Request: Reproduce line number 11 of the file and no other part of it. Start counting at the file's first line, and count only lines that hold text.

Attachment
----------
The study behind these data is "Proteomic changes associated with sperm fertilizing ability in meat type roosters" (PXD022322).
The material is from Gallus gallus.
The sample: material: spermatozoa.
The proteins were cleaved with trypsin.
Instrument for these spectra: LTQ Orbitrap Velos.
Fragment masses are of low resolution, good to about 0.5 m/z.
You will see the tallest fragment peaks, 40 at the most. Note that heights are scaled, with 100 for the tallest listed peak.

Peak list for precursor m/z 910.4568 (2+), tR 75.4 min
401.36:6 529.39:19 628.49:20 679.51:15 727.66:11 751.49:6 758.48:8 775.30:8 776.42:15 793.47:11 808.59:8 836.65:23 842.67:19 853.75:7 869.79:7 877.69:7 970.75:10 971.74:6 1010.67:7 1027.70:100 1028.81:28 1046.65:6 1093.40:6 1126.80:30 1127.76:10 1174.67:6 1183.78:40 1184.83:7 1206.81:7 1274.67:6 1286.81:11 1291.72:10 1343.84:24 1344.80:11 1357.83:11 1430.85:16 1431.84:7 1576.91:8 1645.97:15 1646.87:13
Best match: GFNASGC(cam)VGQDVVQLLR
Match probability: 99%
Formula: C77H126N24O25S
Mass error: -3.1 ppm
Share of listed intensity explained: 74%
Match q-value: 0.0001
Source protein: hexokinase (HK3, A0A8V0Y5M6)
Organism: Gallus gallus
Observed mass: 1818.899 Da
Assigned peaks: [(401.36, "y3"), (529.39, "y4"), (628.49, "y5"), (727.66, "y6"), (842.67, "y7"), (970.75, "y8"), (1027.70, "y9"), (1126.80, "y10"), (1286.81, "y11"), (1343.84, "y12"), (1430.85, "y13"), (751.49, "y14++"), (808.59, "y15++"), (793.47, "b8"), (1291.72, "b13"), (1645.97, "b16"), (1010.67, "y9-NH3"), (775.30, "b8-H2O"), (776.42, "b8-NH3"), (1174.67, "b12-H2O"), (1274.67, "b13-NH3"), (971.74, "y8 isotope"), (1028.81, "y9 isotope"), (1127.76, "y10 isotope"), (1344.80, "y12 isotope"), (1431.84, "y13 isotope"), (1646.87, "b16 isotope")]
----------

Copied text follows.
Match probability: 99%